I see then a pattern of intellectual development that I shall oversimplify by casting it in three distinct phases. The first phase is one of universally successful learning. All children show a passion for interactive exploration of their immediate world. The diversity of possible activity is great enough for different individuals to find their own styles. The third phase is seen in intellectually awake adults. Here too we see a great diversity of styles. But not everyone gets there. The second phase is the narrow and dangerous passage in which many factors conspire to undermine the continuation of phase one. School is often blamed for imposing on children a uniformity that suffocates those who have developed markedly different intellectual styles; much as it used to suffocate left-handed people by forcing them to “write properly”.
The early and massive imposition on children of what I call “letteracy” carries risk not only because it suppresses diversity of style, but because it forces an abrupt break with the modes of learning shared by the first and third phases. New media promise the opportunity to offer a smoother transition to what really deserves to be called “literacy.” Literacy should not mean the ability to decode strings of alphabetic letters. Consider a child who uses a Knowledge Machine to acquire a broad understanding of poetry (spoken), history (perhaps relived in simulations), and art and science (through computer-based labs), and thus draws on this knowledge to conduct a well-informed, highly persuasive campaign to preserve the environment. All this could happen without being letterate. If it does, should we say that the child is illiterate?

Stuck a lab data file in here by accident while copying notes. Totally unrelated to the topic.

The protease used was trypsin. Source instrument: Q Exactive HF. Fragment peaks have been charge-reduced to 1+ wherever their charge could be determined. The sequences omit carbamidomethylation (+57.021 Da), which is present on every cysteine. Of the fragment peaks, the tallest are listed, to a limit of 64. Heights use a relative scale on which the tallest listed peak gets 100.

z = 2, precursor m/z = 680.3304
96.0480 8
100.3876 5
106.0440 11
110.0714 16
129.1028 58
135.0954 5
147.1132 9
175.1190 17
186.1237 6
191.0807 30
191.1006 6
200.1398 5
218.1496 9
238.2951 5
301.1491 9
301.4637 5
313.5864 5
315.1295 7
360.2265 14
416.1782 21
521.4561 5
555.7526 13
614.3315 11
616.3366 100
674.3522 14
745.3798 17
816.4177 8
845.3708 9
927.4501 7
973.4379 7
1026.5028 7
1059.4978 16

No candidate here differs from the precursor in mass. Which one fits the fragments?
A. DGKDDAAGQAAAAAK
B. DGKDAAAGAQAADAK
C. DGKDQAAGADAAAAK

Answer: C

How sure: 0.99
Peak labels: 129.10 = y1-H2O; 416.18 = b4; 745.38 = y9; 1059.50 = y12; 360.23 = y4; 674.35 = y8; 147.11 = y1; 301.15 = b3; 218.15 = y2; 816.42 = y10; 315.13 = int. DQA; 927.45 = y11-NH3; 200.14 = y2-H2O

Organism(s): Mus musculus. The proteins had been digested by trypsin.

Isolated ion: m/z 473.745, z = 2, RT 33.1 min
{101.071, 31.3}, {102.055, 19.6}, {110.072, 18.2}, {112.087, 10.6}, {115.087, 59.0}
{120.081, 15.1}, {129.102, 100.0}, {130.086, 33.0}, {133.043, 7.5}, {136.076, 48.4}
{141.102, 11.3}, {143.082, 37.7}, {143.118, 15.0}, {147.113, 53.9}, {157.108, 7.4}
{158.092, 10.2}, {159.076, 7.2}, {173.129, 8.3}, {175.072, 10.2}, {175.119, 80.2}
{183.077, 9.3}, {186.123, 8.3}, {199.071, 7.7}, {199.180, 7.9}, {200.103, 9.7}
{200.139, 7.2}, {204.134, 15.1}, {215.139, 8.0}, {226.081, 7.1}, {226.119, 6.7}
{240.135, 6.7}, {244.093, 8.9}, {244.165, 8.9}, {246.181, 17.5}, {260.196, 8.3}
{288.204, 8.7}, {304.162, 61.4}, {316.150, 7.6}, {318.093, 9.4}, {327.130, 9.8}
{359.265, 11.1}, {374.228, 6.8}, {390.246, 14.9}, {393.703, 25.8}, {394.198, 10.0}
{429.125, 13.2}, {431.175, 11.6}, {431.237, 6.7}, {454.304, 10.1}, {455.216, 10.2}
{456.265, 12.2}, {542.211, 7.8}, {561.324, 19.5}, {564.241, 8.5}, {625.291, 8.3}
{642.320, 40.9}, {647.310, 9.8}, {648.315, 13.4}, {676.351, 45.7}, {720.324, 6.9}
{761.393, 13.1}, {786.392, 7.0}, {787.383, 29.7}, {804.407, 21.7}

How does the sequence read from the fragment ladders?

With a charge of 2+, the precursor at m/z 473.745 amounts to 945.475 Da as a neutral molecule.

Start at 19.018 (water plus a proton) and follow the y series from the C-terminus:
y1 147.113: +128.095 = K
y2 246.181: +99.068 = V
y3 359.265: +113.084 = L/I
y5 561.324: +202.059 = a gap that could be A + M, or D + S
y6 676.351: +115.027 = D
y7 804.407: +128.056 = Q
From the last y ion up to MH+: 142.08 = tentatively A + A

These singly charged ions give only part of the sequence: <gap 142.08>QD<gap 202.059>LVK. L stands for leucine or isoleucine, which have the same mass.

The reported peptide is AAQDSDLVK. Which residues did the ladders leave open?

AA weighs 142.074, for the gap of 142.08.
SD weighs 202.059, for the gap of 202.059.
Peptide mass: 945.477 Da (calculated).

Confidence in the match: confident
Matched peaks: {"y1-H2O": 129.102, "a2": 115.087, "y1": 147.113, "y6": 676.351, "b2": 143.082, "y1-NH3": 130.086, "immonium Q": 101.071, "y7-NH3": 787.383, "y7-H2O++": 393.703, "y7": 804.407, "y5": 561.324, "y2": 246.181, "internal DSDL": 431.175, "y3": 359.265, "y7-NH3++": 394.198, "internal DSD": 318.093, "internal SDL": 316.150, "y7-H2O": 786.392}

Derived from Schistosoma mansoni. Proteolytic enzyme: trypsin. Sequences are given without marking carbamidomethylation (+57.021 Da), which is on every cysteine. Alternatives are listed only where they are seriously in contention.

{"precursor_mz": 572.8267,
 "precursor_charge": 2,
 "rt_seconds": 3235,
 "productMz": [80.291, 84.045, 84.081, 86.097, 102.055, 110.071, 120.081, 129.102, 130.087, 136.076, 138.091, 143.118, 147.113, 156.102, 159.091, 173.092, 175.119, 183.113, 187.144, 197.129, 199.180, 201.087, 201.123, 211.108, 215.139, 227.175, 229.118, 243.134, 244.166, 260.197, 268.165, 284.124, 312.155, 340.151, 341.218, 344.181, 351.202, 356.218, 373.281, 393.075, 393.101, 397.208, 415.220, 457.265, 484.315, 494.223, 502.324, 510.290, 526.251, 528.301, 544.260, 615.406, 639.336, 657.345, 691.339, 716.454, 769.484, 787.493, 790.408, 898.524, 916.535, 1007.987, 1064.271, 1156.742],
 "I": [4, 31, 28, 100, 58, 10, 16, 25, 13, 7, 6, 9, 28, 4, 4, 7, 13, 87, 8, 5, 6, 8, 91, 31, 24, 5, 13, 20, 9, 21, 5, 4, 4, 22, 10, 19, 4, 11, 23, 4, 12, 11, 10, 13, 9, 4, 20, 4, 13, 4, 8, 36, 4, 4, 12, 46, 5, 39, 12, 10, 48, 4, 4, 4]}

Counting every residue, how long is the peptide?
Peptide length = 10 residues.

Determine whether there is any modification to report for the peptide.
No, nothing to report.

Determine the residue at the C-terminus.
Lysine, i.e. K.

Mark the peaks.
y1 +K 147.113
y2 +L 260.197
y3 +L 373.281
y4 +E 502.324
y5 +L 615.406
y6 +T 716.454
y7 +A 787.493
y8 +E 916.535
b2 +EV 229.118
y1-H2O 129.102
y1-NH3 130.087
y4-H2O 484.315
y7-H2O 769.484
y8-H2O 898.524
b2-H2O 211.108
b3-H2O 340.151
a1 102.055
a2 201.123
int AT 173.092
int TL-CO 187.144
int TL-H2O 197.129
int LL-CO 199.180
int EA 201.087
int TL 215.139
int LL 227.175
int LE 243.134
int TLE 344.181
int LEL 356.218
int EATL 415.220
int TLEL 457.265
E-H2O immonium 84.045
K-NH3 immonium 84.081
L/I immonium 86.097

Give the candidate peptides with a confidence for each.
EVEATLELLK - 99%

The use of the same word to mean both the mechanical ability to read as well as a rich connection with culture is one more reflection of today’s paucity of media. As we enter an age in which diversity of media will allow individuals to choose their own routes to literacy, that dual meaning will pass away. For the next generation or two one must expect literacy to include some letteracy, since our culture’s past is so connected with expression through writing. But even if a truly literate person of the future will be expected to know how to read books as well as understand the major trends in art history or philosophy, via whatever other media become available, it will not follow that learning the letters should be the cornerstone of elementary education.
There are very few school environments in which the idea of the illetterate but literate child is plausible.
Mary Ann – thinking about being literate
deterritorialized spaces that open up via curiosities